Failing that, I picked up Frontier Earth, by Babylon 5 star Bruce Boxleitner, and actually rather enjoyed it. Nothing amazing, but a nice gentle book to get me back into the swing of things.
Once I started I knew I had to keep going without a break. My biggest worry was that I'd stall and go back to not reading again, so I picked up the first in the Dresden Files series by Jim Butcher, Storm Front. It immediately grabbed my attention, and I bought the next few books in the series before I had even finished the first.
As I got close to the end of Dresden Files, I was stuck. I didn't know where to go. Some of my friends in Vancouver had recommended a work by a first time author, Jonathan Strange & Mr. Norrell, by Susanna Clarke. It was huge and daunting to look at, but I jumped in feet first and couldn't drag myself back out. I needed to know what happened next at the end of every chapter, I couldn't put it down, reading it on the bus to work, on my lunch break, on the bus home, before, during and after dinner, every free moment I had. It was amazing!
After Jonathan Strange I felt I needed a break from magic, and started reading a series Claire and gotten hold of here in Vancouver. It's a series of six books set during the Italian Renaissance, following the adventures of a heroic mercenary, Sigismondo and his manservant, Benno. Written by a pair of authors under the pen name Elizabeth Eyre, the books are full of mystery and intrigue, with plots within plots and secret enemies within every palace. They are a fantastic read, and I'd urge anyone who is a fan of Assassins Creed, or Italy during the Renaissance to try them out. Funny, action packed, entertaining, but never complex or difficult to follow, I was sad to reach the final page of book six, knowing there was no more. And I don't understand why there isn't any more. Not to spoil anything, but at the end of Dirge for a Doge our two heroes are alive and well and continuing in their adventures. I can only guess that at the time they might not have sold well, and they've never been reprinted, so they are hard to find unless you order online. Pity, they really are fantastic.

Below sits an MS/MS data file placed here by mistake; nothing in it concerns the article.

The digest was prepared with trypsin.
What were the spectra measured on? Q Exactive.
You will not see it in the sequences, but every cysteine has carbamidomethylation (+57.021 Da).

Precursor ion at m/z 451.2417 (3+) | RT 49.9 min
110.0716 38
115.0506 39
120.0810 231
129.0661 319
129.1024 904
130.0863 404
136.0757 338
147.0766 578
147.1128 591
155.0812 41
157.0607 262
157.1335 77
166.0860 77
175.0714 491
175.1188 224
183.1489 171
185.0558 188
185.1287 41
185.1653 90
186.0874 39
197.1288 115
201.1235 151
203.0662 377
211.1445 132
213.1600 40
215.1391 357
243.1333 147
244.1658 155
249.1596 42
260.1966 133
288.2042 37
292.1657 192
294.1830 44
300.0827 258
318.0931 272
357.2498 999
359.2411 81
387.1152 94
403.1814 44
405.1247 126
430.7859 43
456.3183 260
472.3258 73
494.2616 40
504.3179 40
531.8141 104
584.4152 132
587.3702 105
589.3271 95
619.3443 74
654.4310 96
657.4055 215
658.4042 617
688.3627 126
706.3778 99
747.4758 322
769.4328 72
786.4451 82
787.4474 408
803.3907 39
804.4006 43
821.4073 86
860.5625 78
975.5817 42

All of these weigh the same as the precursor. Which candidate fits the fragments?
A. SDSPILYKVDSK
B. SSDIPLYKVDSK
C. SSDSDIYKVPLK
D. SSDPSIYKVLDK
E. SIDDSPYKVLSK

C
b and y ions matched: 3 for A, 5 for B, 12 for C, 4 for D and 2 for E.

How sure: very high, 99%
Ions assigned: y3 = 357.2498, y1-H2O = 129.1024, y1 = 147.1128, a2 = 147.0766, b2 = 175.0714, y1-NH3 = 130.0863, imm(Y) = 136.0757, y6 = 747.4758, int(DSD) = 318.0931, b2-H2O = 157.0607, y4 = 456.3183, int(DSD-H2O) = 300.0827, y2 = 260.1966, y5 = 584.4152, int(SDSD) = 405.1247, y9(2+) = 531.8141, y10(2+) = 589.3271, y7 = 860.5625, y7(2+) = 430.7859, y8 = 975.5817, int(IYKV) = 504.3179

My next adventure brought me back to Italy, in the year 1327. Umberto Eco's The Name Of The Rose is set in a monastery over the course of seven days as the two main protagonists attempt to uncover the truth behind a series of gruesome murders. It was an enjoyable read, and I did manage to finish it, but it was hard going. The novel is less interested in telling the story than in letting the tale become a frame upon which to mount a series of essays on the church and religion and learning and a number of other topics, as characters discuss at length these issues with one another. I did enjoy it, but there were times when I just wanted the net murder to occur and the adventure to push forward. That said, I do feel smarter for having finished it, and a little more knowledgeable about the history of the Roman Catholic church.